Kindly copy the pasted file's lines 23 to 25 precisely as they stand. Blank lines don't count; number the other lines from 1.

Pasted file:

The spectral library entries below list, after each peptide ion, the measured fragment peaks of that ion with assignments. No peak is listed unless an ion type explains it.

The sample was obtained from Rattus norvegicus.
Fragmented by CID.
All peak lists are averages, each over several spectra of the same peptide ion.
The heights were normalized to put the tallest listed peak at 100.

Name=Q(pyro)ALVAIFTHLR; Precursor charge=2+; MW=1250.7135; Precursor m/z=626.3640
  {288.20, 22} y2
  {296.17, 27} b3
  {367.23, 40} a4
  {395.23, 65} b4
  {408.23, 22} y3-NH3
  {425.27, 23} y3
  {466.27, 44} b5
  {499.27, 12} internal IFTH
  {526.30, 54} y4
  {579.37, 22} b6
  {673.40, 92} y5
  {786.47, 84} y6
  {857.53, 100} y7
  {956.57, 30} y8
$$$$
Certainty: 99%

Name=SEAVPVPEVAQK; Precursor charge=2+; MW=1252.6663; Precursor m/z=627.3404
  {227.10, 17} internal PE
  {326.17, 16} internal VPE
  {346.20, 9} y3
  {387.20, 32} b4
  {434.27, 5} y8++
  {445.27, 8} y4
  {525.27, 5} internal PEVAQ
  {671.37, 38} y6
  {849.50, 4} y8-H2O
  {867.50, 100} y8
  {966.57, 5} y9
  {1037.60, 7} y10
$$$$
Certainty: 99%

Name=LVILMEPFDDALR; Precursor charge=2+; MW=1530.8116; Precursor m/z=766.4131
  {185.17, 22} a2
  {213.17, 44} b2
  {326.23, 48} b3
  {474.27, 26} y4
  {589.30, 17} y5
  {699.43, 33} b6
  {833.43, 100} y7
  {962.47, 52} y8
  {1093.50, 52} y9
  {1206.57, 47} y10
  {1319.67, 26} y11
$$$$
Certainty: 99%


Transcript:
Name=SEAVPVPEVAQK; Precursor charge=2+; MW=1252.6663; Precursor m/z=627.3404
  {227.10, 17} internal PE
  {326.17, 16} internal VPE